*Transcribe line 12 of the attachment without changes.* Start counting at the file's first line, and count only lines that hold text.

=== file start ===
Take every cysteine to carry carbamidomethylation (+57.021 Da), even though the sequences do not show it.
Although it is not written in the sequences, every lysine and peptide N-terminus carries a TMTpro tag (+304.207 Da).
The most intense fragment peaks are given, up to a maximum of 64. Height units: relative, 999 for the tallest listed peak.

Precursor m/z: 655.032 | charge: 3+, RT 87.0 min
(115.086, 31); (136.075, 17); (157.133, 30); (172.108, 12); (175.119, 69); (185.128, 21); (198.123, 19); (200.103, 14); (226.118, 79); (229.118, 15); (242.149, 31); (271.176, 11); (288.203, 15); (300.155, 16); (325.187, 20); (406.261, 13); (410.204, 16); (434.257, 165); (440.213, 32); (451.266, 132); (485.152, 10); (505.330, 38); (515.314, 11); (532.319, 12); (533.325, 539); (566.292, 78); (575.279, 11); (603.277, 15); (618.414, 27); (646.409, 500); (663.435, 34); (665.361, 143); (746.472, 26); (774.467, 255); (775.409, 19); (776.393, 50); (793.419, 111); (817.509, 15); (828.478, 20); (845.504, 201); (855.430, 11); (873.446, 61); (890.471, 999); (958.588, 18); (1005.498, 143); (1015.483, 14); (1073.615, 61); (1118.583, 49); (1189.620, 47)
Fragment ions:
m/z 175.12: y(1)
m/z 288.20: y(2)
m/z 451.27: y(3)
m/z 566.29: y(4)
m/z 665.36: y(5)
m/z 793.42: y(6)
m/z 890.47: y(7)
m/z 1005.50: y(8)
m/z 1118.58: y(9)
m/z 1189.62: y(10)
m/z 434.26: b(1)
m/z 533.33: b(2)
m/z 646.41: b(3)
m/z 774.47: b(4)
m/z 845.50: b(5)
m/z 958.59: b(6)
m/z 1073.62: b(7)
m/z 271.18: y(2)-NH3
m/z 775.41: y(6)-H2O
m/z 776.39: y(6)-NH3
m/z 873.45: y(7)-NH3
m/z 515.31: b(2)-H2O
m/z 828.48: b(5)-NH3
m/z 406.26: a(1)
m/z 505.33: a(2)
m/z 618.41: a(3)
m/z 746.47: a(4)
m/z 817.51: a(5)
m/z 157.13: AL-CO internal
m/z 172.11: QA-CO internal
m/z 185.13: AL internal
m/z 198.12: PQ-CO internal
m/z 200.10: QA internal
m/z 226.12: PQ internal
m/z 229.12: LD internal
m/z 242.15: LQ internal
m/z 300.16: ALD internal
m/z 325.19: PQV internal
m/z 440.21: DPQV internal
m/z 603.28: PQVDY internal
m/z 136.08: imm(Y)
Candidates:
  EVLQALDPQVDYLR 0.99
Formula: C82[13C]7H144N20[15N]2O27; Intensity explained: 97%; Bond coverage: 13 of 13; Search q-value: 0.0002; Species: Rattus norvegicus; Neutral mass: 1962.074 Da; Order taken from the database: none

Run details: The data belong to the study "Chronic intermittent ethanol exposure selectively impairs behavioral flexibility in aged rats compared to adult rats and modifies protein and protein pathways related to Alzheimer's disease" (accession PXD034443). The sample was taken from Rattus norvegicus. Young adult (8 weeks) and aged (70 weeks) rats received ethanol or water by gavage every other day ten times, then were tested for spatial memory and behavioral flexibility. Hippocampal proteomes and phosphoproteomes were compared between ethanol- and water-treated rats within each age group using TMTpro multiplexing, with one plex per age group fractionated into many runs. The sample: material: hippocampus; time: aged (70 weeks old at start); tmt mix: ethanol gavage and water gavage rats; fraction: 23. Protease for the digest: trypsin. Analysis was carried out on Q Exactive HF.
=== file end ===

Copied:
m/z 793.42: y(6)